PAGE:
Bartender Tools

Los angeles bartenders bartending tools

Bartending Tools and Why You Need Them

Not all bartending jobs are created equal. For example, at a wine bar you would use a wine key frequently but potentially never touch a bar blade. The opposite could be true if you work at an establishment that focuses primarily on craft beer.

Whether you are a tending bar at a dive, at a club, or want to impress friends at home with your mixology skills, you need to master some tools. While the equipment that you need to use may vary by job, the best bartenders are prepared to use every tool in their kit to provide the best experience possible for their patrons.

Bar blade

Don’t worry, you won’t hurt yourself. It’s not as dangerous as it sounds, they’re not sharp, relax. Every bartender should own and learn how to open a bottle of beer with this tool. Place the blade underneath the bottle cap, push down, and voila, an open beer.

Bar Towels

If you haven’t learned it yet, it may be important to develop the skill of cleaning up after yourself. Every bartender should have two bar towels on them. One to clean up any spills and one for drying glassware. If you don’t know how to use a towel, watch an instructional YouTube video.

Wine Keys

You’re a bartender, you should know how to “unlock” a bottle with a wine key. While there are different styles, you don’t need to break the bank on a quality wine key. Just find something that is sturdy. To open a bottle of wine; open the bar blade, pull down the corkscrew so that the key looks like a capital “T”, then twist the corkscrew firmly into the cork. Once you have done this, fold one side down to rest on top of the rim of the wine bottle, then pull up on the other side to pull out the cork.

Shaker Tins

Shaker tins are used for countless different types of drinks and the art of shaking it should be mastered by every bartender. There are different styles of tins in varying sizes. Some bartenders will use a tin combined with a Collins glass, while others will opt to use a second, smaller tin. While a smaller tin may be more ideal because it will help cool drinks quicker, it also has the added benefit of not being made out of glass. Whichever you choose, it is important that the smaller glass/tin fits snugly into the larger tin so that no liquid escapes when shaking vigorously.

Hawthorne Strainer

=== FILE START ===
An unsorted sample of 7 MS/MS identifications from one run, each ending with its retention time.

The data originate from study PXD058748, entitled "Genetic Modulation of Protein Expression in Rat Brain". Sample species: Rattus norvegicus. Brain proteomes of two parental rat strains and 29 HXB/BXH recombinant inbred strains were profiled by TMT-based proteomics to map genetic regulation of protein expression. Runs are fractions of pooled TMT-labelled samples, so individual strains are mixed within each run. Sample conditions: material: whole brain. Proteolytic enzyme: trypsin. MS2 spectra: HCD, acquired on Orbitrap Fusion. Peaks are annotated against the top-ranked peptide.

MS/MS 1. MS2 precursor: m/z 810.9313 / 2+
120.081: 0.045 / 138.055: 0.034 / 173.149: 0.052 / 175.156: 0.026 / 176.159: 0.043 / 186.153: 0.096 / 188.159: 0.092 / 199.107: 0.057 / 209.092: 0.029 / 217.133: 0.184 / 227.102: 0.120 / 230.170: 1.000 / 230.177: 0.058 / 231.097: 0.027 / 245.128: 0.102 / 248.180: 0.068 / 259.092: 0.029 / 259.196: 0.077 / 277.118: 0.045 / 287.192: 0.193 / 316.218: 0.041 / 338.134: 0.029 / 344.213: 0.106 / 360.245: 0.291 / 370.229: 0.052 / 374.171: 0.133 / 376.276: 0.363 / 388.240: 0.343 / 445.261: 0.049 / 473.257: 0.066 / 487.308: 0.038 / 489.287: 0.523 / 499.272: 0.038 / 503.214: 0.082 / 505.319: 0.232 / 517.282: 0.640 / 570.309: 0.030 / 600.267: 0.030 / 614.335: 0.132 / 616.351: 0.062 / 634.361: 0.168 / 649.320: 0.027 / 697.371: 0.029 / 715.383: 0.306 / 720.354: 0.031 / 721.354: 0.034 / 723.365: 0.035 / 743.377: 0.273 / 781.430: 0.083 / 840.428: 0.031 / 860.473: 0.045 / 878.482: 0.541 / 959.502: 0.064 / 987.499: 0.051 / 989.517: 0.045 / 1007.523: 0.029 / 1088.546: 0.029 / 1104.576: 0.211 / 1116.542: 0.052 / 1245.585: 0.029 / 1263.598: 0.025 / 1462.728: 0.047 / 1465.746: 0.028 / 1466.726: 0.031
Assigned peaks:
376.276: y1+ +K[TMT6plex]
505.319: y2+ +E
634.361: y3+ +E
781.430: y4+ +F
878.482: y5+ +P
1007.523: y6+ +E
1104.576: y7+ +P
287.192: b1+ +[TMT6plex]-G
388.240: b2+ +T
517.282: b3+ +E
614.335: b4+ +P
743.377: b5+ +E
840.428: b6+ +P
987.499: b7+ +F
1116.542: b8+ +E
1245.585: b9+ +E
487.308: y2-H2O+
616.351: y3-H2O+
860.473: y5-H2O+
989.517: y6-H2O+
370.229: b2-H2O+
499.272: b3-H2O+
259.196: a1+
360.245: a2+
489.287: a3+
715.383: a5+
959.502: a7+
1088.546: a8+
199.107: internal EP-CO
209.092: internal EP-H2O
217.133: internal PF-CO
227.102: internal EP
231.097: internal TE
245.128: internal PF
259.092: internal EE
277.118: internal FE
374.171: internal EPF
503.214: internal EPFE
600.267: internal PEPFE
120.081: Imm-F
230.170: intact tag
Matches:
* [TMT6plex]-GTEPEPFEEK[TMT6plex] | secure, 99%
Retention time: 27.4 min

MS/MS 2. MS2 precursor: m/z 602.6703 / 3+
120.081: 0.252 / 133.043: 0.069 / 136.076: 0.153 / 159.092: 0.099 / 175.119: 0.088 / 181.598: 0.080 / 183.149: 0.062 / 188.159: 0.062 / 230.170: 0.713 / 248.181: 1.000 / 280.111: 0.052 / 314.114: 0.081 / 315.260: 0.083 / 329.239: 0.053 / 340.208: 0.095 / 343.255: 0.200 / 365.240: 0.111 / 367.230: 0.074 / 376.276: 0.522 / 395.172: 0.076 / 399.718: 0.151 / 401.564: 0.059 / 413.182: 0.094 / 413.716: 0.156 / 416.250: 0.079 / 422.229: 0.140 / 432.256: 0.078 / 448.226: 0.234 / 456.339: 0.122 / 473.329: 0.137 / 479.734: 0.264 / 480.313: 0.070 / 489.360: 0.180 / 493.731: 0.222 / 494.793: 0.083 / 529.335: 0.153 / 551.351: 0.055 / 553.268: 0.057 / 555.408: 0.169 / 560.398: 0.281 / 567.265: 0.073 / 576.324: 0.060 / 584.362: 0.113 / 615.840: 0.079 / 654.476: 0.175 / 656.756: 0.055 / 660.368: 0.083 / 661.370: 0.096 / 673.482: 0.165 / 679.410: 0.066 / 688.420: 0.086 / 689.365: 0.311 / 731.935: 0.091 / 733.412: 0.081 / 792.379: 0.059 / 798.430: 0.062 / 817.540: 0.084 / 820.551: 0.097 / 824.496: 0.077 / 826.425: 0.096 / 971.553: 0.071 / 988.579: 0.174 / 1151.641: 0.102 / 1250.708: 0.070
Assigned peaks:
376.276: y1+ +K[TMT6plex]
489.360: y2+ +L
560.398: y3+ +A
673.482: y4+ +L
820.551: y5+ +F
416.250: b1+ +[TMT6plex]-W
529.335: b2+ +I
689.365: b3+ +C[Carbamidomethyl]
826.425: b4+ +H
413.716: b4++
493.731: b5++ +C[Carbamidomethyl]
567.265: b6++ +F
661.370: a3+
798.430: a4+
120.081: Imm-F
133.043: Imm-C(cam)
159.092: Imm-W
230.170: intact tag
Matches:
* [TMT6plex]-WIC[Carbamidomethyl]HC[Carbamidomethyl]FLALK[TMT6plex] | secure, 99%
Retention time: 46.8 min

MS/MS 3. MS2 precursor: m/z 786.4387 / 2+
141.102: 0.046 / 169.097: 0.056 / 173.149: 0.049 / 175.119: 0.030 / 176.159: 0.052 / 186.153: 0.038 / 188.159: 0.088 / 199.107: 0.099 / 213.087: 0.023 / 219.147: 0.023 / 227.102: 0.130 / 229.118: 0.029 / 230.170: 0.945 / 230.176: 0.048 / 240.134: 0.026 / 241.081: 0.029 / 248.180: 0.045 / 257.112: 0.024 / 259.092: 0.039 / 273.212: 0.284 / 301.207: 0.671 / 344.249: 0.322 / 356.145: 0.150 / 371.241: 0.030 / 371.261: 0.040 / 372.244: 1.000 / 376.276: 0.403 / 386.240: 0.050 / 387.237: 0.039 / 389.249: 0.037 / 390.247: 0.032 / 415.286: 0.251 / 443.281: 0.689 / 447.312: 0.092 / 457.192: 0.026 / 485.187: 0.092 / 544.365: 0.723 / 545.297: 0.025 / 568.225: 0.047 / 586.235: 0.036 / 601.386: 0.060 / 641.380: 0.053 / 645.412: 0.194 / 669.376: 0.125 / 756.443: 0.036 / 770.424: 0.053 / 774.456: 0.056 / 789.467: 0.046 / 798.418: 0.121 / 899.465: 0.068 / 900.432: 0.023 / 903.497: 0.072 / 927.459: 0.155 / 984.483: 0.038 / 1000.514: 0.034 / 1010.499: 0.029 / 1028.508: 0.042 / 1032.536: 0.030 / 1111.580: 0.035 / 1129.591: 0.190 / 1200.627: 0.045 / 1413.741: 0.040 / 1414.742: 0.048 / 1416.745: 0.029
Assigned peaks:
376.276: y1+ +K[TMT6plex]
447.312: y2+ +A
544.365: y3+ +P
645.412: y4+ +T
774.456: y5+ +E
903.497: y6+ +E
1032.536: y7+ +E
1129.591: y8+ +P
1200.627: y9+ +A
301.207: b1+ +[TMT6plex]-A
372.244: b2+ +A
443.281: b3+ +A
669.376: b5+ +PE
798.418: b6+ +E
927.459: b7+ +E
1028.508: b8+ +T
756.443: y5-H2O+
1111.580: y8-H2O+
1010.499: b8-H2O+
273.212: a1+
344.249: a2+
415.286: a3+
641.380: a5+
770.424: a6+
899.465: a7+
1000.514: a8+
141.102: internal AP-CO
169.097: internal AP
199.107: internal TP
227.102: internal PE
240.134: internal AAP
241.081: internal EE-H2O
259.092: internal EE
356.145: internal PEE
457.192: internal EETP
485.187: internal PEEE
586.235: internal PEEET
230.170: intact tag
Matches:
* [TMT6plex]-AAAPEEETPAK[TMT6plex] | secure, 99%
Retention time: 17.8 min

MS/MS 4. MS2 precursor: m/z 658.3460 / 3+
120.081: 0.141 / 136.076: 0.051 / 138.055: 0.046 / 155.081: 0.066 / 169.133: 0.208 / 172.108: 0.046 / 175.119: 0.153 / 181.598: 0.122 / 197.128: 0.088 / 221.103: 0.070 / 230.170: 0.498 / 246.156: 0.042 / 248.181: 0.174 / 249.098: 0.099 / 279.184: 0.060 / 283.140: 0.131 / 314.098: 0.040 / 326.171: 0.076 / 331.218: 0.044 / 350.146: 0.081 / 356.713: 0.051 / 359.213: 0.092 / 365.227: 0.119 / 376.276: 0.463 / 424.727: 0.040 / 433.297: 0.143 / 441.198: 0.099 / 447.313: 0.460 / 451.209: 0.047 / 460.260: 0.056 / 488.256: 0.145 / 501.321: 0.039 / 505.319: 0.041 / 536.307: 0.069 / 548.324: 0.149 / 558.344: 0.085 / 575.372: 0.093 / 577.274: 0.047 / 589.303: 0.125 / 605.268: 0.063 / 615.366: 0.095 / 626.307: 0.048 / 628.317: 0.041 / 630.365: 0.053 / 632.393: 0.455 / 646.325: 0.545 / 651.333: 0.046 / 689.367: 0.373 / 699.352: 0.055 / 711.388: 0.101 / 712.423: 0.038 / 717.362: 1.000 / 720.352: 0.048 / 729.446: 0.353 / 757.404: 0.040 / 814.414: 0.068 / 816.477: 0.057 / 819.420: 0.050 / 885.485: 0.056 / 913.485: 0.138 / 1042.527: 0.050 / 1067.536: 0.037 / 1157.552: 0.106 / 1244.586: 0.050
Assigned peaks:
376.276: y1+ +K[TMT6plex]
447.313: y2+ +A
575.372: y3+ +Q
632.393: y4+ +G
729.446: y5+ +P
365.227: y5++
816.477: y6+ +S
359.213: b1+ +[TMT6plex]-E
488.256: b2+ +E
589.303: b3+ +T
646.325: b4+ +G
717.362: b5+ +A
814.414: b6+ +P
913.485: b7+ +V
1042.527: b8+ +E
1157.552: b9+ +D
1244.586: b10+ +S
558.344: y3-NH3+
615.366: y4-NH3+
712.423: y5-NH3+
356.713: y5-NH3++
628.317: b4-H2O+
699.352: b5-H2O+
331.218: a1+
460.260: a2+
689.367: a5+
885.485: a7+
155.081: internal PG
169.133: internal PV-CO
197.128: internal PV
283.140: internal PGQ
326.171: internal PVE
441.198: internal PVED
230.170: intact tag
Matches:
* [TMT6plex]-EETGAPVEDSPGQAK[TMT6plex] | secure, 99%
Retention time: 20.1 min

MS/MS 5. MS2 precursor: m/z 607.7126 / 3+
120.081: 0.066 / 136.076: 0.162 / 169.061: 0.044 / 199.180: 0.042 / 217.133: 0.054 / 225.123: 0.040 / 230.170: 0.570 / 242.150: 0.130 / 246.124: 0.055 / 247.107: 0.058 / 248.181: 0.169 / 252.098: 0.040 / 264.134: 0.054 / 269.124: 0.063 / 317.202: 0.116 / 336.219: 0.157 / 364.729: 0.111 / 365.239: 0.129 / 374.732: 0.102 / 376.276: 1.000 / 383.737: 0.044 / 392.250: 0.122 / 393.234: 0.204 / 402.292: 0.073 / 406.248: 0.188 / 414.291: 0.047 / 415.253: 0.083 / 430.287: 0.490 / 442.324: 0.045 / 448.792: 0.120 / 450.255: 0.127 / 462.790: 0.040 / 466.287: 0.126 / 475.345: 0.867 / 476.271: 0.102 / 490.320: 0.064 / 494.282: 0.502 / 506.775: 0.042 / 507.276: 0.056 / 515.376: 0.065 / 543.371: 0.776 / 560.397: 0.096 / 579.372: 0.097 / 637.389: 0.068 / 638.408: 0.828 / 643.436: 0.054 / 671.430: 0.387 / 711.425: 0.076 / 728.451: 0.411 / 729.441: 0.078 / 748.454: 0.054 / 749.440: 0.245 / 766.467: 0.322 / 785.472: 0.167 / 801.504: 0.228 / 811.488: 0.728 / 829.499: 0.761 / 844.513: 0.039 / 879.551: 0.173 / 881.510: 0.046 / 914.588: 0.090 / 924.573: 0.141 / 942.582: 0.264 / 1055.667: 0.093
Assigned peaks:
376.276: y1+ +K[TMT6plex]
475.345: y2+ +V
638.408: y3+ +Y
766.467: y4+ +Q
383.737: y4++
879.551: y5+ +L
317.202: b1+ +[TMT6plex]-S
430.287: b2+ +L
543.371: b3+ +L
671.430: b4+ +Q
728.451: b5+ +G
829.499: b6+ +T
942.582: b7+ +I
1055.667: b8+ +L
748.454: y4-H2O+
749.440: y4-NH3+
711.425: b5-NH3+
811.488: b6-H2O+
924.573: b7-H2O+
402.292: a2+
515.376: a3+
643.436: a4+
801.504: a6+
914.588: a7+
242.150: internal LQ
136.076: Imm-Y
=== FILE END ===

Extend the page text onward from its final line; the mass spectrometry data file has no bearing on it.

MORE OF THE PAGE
After shaking or stirring a drink, place a Hawthorne strainer on top and pour into the desired glass. The strainer keeps all of the ice from being transferred to the final drink, leaving it cool and preventing it from being watered down. Just one thing, place your finger on the designated area towards the top of the strainer so that the liquid from the bottom does not touch you. The customers have no idea where your fingers have been and don’t want your dirty paws in their drinks.

Mixing Glass

Stronger cocktails cannot be shaken in a tin because it can bruise the drink, so they are put into a mixing glass and stirred with a bar spoon instead. While you do specifically not need a mixing glass to make cocktails, it could be helpful if you work at a bar that specializes in them. Otherwise, you could mix in a Collins glass.

Jiggers

While many bartenders use a “free pour,” which is a method of counting the seconds that they are pouring to pour a certain amount of alcohol and/or mixers. It is inaccurate and, while you can get away with it many times, you will not be able to do so if you want to make great craft cocktails. Craft Cocktails require precision and using a jigger can provide that. A jigger has a top and bottom that have different measurements. You can get jiggers in a wide range of sizes but you will generally see 1 ounce/ 2 ounce combinations. Some of the best jiggers have lips on the top that allow easier pouring and may have lines on the interior of them marking, for example, ½ ounce, ¾ ounce, etc. Just remember to fill the jigger all the way to the top, craft cocktails are expensive and it is best to be precise.

Speed Pourers

Placed in the top of a bottle of alcohol, the best speed pourers are metal and take some time to perfect the pouring technique. Place your hand on the neck of the bottle, swinging it upside down quickly before pouring.

Paring Knife

Unfortunately, drinks will not garnish themselves. The best thing to do is to show up early for your shift, pull out the cutting board, and use your paring knife to cut lemons, limes, etc. so that you will be prepared when you need them.

Peelers

You probably don’t know how tedious it is to peel an orange or a lemon until you need to garnish a drink with a peel. Slowly peel down and away from your body and don’t hold the fruit against your shirt, the customers don’t want to see their drinks being getting extra zest from the lint on your clothes.

Lighter

You could spark a lighter underneath a lemon or lime peel that is about to garnish a drink to unlock an aroma. Also, a lot of drinkers smoke, so you’ll have one to loan out. Any small deed can lead to increased customer satisfaction and an increase in tips.

While there are many tools that a bartender could use, these are the most basic that one would need to master to become a great mixologist. Practice and perfect using these tools and you will maximize your potential as a bartender.

 

 

 

image
Follow us on Facebook

Why get your #BartenderCertification at National Bartender Schools of Southern California.

The basics of bartender tools - Tools of the Trade